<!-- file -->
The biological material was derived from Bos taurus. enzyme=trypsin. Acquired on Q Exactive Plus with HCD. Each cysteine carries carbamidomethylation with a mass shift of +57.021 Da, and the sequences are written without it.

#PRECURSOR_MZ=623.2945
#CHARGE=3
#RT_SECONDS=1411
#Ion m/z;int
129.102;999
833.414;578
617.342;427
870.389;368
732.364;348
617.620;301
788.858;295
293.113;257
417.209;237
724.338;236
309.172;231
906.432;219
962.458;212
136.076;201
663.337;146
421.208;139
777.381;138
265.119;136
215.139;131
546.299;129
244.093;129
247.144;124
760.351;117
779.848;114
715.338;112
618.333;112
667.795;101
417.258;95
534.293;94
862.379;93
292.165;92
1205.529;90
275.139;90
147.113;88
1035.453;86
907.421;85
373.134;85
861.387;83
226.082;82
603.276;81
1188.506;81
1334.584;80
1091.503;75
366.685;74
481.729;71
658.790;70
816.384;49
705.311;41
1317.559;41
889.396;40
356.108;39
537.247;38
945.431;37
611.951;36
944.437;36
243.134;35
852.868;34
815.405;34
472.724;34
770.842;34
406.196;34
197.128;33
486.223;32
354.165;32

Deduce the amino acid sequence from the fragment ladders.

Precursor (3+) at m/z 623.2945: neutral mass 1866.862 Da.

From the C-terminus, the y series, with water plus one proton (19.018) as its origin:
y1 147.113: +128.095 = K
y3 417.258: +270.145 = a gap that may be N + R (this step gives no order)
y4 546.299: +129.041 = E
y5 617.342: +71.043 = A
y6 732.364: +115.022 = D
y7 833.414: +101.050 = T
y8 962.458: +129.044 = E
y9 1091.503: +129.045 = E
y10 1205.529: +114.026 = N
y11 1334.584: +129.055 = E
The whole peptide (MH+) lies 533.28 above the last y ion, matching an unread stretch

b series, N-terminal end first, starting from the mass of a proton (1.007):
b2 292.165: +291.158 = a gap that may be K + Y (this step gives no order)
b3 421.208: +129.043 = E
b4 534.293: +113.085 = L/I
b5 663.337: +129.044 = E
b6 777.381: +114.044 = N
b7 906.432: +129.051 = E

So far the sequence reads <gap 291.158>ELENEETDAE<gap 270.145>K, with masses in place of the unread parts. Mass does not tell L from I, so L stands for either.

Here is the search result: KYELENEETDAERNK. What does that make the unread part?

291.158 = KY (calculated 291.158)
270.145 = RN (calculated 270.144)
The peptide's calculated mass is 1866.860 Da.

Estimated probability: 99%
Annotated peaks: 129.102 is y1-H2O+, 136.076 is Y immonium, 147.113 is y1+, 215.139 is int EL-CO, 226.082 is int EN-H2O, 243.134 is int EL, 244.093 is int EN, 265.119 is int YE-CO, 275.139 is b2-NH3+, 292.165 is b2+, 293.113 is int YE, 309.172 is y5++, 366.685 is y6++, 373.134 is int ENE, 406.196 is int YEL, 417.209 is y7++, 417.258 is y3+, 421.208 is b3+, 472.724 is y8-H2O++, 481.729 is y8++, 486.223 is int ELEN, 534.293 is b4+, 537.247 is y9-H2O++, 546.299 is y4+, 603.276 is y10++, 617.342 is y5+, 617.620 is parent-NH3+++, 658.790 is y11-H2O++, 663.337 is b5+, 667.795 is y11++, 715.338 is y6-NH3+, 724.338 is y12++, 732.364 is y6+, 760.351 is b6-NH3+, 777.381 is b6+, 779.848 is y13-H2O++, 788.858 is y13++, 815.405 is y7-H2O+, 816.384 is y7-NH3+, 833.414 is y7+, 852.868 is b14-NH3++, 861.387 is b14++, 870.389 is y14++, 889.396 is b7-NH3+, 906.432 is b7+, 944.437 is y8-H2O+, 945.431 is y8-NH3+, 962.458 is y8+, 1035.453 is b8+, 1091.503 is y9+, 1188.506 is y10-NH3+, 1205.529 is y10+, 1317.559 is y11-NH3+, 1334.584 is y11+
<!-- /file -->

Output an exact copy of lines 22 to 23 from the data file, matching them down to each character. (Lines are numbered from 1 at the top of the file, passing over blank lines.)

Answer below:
777.381;138
265.119;136